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of speaking for herself raises a number of questions about the consistency of the Captive's version of events. Why does the Captive translate for Zoraida at the inn? How has he suddenly learned enough “arábigo” to communicate with her? Why can she no longer speak the “lengua bastarda” which, as we learned during their first conversation in her father's garden, they both understand? Perhaps she is capable of communicating her own story but is silenced by the Captain, who insists that she knows only Arabic in order to close the distance between her and those assembled at the inn. The term “estar en arábigo” commonly referred to “una cosa [que] está muy obscura, sumamente difícil de entenderse, y tan revesada e intricada que no se percibe lo que se quiere decir u dar a entender” (Autoridades II 368). I suggest that Zoraida intentionally “está en arábigo.” The Captive can thus continue his controlled “translation” of her. He understands the complexities of alterity, knows that she is both Christian and Moor and therefore is neither. As he converts one language into another, he is able to represent to his audience the “sameness” of Zoraida.21 Her own voice would certainly reveal her fundamental “difference,” the impossibility of fitting her into the non-travelers' binary paradigm. By the deliberate silencing of Zoraida, the Captain assumes the role of ethnologist.
     Ethnology, as de Certeau has observed, bases “its mastery of expression upon what the other keeps silent . . .  [H]eterologies (discourses on the other) are built upon a division between the body of knowledge that utters a discourse and the mute body that nourishes it” (History 3). The ethnographer cannot allow the Other to speak for him / herself because he is the ultimate mediator between two bodies:

     . . . the written discourse which cites the speech of the other is not, cannot be, the discourse of the other. On the contrary, this discourse, in writing the Fable that authorizes it, alters it . . .  [I]t is this death of speech that authorizes the writing that arises, the poetic challenge (Heterologies 78).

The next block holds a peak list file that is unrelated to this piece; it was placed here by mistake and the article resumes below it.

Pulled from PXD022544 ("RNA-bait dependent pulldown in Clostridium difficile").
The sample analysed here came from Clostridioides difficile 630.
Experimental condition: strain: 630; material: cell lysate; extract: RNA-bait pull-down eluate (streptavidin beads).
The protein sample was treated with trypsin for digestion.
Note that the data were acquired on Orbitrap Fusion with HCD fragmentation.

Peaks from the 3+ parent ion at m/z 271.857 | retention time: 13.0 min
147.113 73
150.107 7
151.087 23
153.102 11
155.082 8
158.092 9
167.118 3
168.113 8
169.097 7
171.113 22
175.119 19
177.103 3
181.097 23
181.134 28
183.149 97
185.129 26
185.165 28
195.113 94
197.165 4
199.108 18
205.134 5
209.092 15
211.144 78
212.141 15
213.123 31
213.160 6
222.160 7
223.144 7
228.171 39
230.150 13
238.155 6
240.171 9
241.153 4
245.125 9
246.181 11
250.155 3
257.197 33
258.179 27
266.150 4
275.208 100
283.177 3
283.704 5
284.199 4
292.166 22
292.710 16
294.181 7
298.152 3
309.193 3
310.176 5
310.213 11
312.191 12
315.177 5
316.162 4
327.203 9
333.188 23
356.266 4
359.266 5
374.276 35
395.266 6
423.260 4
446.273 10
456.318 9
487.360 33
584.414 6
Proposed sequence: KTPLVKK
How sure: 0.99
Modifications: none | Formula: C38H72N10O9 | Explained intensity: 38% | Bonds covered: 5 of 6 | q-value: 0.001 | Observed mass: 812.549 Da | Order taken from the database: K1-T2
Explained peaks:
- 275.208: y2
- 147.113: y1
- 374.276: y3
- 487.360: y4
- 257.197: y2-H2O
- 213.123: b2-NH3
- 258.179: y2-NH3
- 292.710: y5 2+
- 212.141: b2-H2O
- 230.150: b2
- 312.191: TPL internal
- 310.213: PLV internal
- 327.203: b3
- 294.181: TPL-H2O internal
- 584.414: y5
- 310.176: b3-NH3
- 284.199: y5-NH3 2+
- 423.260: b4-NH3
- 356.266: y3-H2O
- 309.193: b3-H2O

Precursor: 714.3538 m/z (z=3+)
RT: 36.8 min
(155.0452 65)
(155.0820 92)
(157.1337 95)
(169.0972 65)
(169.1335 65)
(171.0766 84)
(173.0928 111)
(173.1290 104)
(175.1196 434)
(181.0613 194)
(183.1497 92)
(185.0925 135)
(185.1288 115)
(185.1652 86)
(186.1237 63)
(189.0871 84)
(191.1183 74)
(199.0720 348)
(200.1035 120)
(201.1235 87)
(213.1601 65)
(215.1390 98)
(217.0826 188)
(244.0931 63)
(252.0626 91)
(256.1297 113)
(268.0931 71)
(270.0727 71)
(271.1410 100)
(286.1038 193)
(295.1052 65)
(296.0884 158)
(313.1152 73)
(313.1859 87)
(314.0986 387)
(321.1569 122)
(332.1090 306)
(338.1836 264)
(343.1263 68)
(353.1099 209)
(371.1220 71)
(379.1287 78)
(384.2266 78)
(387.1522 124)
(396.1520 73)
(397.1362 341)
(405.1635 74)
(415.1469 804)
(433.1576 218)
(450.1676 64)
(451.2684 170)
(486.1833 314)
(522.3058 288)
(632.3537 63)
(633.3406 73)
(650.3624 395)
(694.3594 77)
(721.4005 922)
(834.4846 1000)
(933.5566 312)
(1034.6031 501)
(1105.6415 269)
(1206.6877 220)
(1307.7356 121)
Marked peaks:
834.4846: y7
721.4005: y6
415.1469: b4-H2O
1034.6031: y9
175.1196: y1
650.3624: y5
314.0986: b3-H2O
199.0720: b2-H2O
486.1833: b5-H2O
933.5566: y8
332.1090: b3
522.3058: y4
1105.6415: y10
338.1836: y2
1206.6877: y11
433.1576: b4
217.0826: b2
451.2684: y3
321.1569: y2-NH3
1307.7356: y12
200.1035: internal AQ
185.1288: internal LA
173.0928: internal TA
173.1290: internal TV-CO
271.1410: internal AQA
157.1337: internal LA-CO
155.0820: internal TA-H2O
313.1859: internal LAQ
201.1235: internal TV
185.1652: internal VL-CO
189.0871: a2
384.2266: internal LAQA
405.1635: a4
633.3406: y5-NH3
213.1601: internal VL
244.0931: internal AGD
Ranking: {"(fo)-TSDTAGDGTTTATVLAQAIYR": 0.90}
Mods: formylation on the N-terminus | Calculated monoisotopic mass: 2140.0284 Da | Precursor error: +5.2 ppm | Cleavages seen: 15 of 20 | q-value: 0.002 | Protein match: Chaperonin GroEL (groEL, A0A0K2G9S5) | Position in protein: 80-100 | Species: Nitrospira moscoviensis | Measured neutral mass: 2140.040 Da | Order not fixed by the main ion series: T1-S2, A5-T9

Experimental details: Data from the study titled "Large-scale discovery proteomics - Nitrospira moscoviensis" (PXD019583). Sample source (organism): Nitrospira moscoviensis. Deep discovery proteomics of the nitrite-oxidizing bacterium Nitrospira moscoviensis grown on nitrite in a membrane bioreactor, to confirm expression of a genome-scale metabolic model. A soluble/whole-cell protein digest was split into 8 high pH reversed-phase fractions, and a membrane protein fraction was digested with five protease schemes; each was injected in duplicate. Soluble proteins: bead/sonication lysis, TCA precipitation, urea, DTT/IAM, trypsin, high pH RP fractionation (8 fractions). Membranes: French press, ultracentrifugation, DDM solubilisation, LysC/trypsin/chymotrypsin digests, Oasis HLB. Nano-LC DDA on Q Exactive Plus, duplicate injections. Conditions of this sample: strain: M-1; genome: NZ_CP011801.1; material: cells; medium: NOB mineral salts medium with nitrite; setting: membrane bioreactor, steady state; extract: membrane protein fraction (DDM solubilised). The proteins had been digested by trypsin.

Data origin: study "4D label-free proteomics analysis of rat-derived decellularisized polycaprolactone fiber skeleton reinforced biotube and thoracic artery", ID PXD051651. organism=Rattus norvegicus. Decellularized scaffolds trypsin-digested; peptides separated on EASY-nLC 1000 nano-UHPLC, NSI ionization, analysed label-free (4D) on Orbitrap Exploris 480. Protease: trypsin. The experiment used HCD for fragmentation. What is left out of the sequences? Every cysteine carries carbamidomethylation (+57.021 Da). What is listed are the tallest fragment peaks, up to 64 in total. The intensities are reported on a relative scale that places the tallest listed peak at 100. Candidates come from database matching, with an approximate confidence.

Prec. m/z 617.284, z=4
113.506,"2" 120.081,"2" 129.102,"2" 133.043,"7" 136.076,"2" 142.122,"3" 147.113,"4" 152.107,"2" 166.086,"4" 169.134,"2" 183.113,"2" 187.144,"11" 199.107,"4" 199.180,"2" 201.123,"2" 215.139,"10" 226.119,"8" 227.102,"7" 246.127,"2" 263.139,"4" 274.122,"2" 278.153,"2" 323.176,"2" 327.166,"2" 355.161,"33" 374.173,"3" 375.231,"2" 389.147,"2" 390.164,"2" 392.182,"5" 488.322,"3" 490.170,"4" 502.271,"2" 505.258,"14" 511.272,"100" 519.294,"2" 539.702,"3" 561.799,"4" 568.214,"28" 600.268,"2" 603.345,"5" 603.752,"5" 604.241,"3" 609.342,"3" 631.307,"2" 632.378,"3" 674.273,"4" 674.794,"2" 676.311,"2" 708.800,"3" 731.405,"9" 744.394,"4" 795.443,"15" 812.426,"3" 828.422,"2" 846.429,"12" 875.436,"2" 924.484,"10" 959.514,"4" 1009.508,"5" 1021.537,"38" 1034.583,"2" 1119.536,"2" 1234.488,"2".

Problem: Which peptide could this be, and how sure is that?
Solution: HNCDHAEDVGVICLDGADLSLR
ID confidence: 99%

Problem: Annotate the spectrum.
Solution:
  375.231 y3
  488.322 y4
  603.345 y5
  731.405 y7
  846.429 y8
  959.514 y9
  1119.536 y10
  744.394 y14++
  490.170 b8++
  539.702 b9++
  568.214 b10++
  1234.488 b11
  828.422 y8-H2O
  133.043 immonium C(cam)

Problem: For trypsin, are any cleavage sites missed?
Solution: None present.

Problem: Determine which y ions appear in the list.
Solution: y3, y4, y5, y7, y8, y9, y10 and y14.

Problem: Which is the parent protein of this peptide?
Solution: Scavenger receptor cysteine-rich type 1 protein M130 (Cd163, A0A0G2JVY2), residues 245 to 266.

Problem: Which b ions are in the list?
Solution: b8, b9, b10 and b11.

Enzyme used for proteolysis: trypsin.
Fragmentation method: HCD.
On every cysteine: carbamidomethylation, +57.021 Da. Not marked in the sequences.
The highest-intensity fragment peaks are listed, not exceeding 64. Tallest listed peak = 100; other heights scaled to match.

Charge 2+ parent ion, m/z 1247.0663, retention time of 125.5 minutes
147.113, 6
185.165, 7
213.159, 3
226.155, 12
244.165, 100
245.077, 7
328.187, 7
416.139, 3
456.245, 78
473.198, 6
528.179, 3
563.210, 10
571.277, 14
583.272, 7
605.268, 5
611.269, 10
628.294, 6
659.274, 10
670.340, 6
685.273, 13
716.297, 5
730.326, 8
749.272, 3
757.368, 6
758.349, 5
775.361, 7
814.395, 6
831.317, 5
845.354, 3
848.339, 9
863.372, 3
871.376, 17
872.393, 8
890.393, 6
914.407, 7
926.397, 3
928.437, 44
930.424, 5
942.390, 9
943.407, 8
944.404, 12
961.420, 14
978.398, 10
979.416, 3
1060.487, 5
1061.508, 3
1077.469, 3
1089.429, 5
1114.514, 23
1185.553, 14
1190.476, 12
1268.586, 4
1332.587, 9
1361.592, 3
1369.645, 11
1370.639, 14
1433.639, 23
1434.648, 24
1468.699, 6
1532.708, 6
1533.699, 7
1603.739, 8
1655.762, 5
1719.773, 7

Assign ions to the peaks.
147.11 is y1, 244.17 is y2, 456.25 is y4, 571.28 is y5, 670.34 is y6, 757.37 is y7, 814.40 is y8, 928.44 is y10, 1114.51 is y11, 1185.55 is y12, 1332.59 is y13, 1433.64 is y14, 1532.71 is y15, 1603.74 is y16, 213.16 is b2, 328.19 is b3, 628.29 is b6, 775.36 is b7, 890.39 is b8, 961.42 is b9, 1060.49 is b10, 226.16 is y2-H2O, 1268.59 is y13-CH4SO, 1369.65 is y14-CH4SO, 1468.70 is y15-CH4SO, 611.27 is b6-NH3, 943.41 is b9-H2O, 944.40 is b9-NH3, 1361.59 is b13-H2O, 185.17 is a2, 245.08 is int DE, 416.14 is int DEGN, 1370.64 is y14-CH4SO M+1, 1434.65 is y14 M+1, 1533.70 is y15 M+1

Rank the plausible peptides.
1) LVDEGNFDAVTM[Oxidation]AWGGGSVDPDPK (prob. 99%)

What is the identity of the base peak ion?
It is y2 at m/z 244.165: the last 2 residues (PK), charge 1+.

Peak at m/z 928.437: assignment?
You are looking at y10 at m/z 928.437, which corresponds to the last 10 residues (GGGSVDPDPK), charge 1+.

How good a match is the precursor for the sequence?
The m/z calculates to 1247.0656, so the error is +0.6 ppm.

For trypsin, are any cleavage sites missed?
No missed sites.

Ruy Pérez silences Zoraida so that he can compose his own narrative, so that he can face the “poetic challenge” posed by the silent Other.

     21 Michel de Certeau considers this attempt to integrate the Other into the sameness of the predominant discourse as the most characteristic element of the ethnographic narrative: “From this we can deduce that ‘over there’ no longer coincides with alterity. A part of the world which appeared to be entirely other is brought back to the same by a displacement that throws uncanniness out of skew in order to turn it into an exteriority . . .  [T]his operation will be repeated hundreds of times throughout ethnological works” (History 219).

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     Ruy Pérez de Viedma must compose his narrative if he is to reestablish his own identity. At the beginning of his journey, Ruy Pérez knew precisely who he was, recognized himself, in de Certeau's words, as one of “us” rather than one of “them” (History 215). He was a Castilian insider, an Old Christian of pure blood and relatively comfortable circumstances, when he chose to make his way in the world through service to his king. He was firmly anchored to his geographic point of origin, “un lugar de las montañas de León” (I, 472), and to the Viedma family “linaje” (I, 472) when he joined the Mediterranean fleet and sailed off to make war against the Other. In the course of his journey, however, his identity has been repeatedly transformed. The “capitán de infantería” (I, 477) forfeited his title when he was captured by the Turks. After Lepanto he became a “cautivo” (I, 478), and in Constantinople he sank further into captivity with each subsequent master (I, 479-80). While Ruy Pérez was imprisoned at Algiers, he identified himself as an “esclavo” (I, 496). Only Zoraida recognized what he had been in his former life, addressing him as a “cristiano . . . caballero” (I, 489). Though he seemed to be in command as he plotted the escape from Algiers, at the Cape of Cava Rumía it was Zoraida and the renegade who led the group of escapees. Those whom he has encountered after his arrival in Spain can no longer identify him as the Castilian gentleman he had been before he embarked on his journey into alterity (I, 511). By the end of his voyage, Ruy Pérez de Viedma can no longer define himself in juxtaposition to the Other, whom he has identified and with whom he has returned.
     The Captive / Captain who appears at the inn must explain his presence —and his past. Don Quijote's Discourse on Arms and Letters, delivered shortly after the refugees arrive, serves as an introduction to Ruy Pérez's ethnographic narrative and also forecasts the final alteration through which the identity of the Captive / Captain will be reconstituted. When Don Quijote reflects on the hardships and privations of a soldier's life, he comments on the experiences which Ruy Pérez will soon describe. Don Quijote also introduces the questions of shifting identity which will lie at the center of Viedma's narrative: